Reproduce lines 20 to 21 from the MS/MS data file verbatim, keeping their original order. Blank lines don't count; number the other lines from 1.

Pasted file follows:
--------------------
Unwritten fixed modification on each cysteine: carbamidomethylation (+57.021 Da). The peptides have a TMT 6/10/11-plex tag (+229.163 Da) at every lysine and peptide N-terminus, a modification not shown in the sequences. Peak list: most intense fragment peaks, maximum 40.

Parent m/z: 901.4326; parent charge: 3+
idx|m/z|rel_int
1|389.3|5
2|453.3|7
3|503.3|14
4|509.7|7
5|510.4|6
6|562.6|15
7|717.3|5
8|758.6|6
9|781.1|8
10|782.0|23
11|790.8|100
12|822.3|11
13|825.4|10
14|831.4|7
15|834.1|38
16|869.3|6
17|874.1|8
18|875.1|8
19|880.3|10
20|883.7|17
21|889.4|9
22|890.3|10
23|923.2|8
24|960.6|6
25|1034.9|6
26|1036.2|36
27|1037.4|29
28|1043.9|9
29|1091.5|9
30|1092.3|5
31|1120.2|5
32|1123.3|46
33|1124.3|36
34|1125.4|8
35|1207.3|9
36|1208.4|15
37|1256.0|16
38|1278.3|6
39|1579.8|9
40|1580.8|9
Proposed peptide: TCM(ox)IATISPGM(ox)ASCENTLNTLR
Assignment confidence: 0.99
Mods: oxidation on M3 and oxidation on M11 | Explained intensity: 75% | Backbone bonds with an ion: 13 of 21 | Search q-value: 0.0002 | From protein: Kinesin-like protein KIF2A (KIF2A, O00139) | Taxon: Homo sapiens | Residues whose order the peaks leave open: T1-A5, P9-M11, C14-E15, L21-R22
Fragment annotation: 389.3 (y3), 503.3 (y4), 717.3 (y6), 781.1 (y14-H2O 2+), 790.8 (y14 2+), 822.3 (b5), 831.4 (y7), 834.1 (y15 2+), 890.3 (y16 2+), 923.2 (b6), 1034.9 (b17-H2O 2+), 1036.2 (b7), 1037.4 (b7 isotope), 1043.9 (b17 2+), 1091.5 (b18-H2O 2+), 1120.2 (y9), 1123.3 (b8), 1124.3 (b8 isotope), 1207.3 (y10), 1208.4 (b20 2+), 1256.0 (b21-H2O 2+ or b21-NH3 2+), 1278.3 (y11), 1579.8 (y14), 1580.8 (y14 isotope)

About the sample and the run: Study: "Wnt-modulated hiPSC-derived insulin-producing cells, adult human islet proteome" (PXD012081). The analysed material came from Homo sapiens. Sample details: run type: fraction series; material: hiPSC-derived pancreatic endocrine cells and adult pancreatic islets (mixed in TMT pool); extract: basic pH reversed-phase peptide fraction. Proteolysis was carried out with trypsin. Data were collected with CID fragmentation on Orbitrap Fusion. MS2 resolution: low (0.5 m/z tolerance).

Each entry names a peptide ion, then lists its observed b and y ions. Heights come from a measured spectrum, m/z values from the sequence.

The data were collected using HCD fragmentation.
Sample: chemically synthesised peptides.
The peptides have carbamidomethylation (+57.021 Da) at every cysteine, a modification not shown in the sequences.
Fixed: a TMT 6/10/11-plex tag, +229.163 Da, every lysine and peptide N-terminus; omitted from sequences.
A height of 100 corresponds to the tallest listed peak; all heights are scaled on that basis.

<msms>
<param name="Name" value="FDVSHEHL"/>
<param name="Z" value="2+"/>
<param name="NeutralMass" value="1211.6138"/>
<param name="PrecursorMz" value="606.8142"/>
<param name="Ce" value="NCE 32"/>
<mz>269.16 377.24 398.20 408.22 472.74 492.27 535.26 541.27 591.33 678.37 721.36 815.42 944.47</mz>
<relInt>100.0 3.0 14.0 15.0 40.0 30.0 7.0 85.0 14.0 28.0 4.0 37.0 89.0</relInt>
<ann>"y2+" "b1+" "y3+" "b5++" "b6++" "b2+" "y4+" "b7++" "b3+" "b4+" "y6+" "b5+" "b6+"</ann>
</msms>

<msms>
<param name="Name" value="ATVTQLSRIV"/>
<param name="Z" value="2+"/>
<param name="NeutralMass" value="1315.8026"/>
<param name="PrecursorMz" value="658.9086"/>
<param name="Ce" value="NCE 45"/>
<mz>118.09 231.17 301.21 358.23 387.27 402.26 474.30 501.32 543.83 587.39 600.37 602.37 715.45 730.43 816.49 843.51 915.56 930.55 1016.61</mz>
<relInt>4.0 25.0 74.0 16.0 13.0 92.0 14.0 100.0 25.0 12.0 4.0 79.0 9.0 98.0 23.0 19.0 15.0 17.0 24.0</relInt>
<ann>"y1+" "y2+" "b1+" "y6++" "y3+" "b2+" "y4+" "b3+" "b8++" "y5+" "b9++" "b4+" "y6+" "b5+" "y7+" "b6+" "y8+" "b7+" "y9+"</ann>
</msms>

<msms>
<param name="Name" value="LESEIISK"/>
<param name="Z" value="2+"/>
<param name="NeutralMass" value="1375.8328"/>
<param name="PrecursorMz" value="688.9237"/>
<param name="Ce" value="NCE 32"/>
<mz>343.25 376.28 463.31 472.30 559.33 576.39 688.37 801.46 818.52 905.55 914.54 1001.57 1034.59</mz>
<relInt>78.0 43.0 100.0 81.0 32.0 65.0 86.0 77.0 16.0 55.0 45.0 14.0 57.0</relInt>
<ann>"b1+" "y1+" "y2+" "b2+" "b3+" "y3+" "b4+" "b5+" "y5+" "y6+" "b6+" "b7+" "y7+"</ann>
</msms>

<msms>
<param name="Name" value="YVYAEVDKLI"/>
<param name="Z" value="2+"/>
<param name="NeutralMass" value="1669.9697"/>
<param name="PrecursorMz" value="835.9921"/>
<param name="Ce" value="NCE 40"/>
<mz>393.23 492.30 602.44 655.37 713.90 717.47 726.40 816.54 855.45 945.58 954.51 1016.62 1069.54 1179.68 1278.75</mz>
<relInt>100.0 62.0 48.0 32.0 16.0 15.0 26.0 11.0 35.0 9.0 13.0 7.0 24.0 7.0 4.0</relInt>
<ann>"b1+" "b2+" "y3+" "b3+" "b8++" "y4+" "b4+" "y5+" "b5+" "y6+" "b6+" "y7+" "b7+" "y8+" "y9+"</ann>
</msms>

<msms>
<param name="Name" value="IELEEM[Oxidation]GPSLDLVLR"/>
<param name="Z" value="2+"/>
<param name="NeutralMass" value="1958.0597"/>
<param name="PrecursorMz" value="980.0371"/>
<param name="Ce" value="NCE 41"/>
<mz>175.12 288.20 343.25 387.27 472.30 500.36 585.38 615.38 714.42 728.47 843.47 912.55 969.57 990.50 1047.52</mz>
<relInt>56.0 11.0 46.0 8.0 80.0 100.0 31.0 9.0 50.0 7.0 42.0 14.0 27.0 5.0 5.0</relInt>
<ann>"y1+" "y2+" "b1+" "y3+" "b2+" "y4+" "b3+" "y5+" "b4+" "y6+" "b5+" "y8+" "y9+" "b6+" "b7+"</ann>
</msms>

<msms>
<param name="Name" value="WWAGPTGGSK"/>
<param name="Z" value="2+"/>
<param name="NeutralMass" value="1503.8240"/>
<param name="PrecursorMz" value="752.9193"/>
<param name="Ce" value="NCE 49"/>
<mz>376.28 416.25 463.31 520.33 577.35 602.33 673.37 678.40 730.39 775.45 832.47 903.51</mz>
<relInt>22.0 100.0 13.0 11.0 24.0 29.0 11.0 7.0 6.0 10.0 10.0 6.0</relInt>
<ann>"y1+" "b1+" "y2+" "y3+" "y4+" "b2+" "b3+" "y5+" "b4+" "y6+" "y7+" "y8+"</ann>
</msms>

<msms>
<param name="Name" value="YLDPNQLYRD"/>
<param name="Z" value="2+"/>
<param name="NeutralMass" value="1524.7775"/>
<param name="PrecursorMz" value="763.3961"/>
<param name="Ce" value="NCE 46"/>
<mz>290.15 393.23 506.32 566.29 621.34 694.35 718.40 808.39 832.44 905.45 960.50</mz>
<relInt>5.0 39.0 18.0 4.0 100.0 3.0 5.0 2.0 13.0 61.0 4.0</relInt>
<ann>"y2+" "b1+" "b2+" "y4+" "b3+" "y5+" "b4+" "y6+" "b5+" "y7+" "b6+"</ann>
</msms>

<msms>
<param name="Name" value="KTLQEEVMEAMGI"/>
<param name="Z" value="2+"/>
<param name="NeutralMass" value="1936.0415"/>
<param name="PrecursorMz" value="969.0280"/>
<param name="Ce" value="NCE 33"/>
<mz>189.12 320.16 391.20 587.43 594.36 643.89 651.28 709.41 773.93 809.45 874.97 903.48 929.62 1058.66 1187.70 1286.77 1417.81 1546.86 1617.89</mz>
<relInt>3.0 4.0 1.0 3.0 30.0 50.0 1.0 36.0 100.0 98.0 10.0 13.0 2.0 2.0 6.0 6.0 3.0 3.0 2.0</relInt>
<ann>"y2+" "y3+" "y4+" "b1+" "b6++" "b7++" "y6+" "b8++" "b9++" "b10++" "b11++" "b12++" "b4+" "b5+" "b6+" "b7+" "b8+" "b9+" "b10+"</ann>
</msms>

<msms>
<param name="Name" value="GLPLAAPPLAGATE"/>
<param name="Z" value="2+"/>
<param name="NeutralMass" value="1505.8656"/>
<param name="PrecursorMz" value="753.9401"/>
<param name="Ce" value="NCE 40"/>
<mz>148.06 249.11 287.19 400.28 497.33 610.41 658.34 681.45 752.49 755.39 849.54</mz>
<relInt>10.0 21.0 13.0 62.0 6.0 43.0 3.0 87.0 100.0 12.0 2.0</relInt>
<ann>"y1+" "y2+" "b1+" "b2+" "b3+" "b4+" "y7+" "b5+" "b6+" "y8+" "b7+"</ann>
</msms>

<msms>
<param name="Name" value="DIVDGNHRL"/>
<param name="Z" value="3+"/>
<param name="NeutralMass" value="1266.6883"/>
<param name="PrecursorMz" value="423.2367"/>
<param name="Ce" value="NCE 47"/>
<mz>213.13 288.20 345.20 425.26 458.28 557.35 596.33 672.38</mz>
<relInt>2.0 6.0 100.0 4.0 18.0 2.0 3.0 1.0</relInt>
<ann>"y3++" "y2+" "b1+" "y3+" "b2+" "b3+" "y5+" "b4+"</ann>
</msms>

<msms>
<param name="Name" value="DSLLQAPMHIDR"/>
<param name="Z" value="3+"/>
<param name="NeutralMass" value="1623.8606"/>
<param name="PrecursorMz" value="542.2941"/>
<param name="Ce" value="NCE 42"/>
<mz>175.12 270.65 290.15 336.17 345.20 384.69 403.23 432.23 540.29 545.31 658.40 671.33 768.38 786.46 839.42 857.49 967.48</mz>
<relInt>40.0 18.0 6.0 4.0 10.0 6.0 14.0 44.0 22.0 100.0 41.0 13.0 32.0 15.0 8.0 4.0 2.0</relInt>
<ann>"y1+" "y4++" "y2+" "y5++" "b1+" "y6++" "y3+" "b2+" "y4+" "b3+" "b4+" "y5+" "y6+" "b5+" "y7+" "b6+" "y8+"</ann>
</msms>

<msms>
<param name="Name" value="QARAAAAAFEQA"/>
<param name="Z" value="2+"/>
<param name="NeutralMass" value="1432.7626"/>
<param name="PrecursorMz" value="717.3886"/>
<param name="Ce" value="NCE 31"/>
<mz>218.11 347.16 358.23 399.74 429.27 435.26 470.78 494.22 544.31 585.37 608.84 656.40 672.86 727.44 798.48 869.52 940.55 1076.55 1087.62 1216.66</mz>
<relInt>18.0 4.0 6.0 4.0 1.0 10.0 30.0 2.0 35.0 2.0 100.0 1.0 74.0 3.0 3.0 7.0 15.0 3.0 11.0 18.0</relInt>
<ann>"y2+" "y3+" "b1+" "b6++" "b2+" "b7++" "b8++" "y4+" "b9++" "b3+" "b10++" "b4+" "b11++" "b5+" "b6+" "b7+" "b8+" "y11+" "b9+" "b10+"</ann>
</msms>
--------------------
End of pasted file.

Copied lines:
17|874.1|8
18|875.1|8